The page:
The Heights Throughout The Century
Published: Sunday, October 20, 2013
Updated: Sunday, October 20, 2013 22:10
Students here at Boston College may have heard of the Lonergan Institute, a multi-disciplinary program at the University that offers courses and seminars, sponsors the PULSE and Perspectives programs, and is housed in the Bapst Library.
Students may not know that it is Rev. Bernard Lonergan, S.J., a Canadian Jesuit, who gives his name to the Institute. Lonergan was a noted philosopher and theologian and also a professor who served from 1975 to 1983 as a distinguished visiting professor at BC. The Heights has run a number of articles about the famed Jesuit. Although Lonergan’s life spanned the 20th century from 1904 to 1984, the first mentions of him in The Heights seem to come only in the late ’60s. Prior to that time, he established himself as an educator and thinker, working at Loyola College in Montreal, the Gregorian University, and Regis College in Toronto.
Even prior to Lonergan’s appointment to the faculty, BC professors revered his work. He first made an impression on them during lectures he gave in the ’60s.
A picture of him appears on the July 19, 1968 issue of The Heights with an accompanying article by then philosophy department chairman Joseph Flanagan. Flanagan is now deceased, but directed the Lonergan Institute for many years.
Flanagan’s article reiterates one of Lonergan’s essential points about the Catholic Church, that it needs a new cultural context rather than a new theology. In t he article, Flanagan discusses Lonergan’s radical ideas about theological methods.
“Lonergan argues that the most basic and far-reaching problem for contemporary theologians is the problem of method,” Flanagan writes. “Theology has everything to gain and nothing to lose by discarding the Aristotelian notion of science, and the method based on that notion, and working out procedures proper to its own tasks.”
Lonergan places emphasis on groups over individuals in the future of the church. “To grasp the contemporary issue and to meet its challenge calls for a collective effort,” Lonergan said in Flanagan’s article. “It is not the individual but the group that transforms the culture.”
One of the earlier mentions of Lonergan in The Heights was in a Nov. 6, 1969 issue. The article announces an upcoming lecture to be delivered by Lonergan on “The Contemporary Crisis of Faith.” Throughout his life, he was concerned with applying modern thinking about faith, economics, science, education, and other topics. He examined not only these fields of knowledge, but also knowledge itself during his life.
Lonergan is perhaps most well known for attempts to reconcile reason with faith, using Thomas Aquinas as his model. An article from The Heights from Sept. 15, 1975 describes his appointment and his role as both a lecturer for undergraduates and seminar teacher for graduate students.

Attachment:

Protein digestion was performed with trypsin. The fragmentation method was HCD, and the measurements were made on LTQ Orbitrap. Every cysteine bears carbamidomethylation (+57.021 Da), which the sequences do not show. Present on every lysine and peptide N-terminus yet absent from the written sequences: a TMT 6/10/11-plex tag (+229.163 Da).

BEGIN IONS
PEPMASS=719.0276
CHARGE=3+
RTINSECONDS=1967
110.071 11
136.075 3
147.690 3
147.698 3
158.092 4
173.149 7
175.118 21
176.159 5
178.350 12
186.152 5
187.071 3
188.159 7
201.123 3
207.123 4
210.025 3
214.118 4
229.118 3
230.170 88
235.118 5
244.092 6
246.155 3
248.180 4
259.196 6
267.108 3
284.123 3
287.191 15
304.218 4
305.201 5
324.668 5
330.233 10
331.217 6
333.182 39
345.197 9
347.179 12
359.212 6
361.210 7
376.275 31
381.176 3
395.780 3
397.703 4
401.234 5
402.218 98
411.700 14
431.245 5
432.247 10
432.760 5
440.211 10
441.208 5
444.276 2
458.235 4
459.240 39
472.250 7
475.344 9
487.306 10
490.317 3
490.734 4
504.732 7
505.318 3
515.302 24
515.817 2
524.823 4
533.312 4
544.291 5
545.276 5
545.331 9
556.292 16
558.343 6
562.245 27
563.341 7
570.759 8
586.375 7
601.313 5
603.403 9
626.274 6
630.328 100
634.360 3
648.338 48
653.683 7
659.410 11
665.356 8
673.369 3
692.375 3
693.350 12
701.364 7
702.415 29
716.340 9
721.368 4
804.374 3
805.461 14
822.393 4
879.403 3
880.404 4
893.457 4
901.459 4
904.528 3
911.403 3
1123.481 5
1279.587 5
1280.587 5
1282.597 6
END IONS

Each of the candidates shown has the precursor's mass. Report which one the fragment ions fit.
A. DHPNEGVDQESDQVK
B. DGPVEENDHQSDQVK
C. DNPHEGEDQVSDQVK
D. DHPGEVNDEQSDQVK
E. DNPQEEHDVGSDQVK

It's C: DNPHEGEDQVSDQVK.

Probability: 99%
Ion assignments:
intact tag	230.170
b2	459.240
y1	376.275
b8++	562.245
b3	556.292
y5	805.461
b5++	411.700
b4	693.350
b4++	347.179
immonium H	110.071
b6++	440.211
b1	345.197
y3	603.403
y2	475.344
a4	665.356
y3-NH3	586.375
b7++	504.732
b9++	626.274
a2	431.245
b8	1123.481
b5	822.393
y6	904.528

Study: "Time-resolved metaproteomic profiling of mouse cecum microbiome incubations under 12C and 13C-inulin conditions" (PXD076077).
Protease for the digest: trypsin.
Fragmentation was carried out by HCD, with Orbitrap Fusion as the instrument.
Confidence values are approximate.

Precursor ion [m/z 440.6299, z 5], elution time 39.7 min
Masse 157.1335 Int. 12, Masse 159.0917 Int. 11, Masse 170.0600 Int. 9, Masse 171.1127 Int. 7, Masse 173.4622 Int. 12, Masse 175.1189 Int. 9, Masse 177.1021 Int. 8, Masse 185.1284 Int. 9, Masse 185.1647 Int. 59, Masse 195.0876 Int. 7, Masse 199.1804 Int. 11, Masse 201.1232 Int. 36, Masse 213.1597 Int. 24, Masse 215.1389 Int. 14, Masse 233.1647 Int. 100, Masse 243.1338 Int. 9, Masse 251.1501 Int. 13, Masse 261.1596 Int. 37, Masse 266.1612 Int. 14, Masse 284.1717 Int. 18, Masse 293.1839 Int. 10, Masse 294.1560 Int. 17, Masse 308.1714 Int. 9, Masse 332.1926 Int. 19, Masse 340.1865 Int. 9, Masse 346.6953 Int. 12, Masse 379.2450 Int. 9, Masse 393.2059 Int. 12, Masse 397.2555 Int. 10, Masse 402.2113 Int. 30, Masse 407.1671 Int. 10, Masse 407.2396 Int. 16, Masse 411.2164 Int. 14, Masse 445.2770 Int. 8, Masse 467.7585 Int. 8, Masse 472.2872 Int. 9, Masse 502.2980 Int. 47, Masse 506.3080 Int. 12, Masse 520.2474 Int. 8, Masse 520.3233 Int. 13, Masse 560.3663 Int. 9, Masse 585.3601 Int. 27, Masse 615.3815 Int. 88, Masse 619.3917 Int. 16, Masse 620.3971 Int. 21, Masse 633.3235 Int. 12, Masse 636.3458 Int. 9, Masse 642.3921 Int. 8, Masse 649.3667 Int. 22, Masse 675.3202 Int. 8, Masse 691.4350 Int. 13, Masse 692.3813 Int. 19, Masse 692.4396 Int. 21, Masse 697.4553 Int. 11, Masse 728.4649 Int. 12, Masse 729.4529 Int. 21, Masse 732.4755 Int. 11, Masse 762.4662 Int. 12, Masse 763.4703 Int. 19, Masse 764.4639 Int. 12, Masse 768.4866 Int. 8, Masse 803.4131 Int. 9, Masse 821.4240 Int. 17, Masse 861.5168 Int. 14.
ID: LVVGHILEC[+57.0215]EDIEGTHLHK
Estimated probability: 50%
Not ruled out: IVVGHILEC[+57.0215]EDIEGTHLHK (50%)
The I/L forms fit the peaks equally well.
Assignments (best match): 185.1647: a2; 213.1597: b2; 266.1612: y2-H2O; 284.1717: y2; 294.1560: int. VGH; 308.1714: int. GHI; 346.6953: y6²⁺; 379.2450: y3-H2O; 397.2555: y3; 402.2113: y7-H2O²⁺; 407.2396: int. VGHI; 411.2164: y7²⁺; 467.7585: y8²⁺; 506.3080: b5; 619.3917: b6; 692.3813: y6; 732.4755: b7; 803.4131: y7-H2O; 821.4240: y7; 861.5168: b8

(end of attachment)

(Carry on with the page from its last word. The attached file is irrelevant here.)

Lonergan passed away on Nov. 26, 1984 at the age of 79. The Heights ran an obituary on Dec. 3, 1984 to memorialize his life and discuss his lasting impact on the University in particular. “[His] importance to Boston College is that his general methodological and theological world view has been the supporting background of what is going on here in the interdisciplinary Perspectives on Western Civilization Program,” then theology department chairman and current professor emeritus Robert J. Daly, S.J., said in the article.
Daly goes on to praise Lonergan for his role in fostering interdisciplinary discussion, both at the University and in the world. His influence was great, especially in academic communities, as illustrated by the over-100 doctoral dissertations and over 1,000 scholarly articles written about his work, at the time of his death and the many more published since.
His work still remains extremely important in the formation of curriculum at the University, especially in the philosophy and theology departments.
After his appointment to the faculty, he began giving yearly workshops about his work, and these workshops have continued even after his death.
The workshops have held lectures for the wider campus in recent years including one on Christian Mystic Meister Eckahrt, written in The Heights on Dec. 9, 2002, another on the faith of Catholics in their church during the clergy abuse scandals of the early 2000s, written about in The Heights on Jan. 20, 2003, and one on Augustine and the liberal arts from earlier this year, appearing in The Heights on Feb. 10.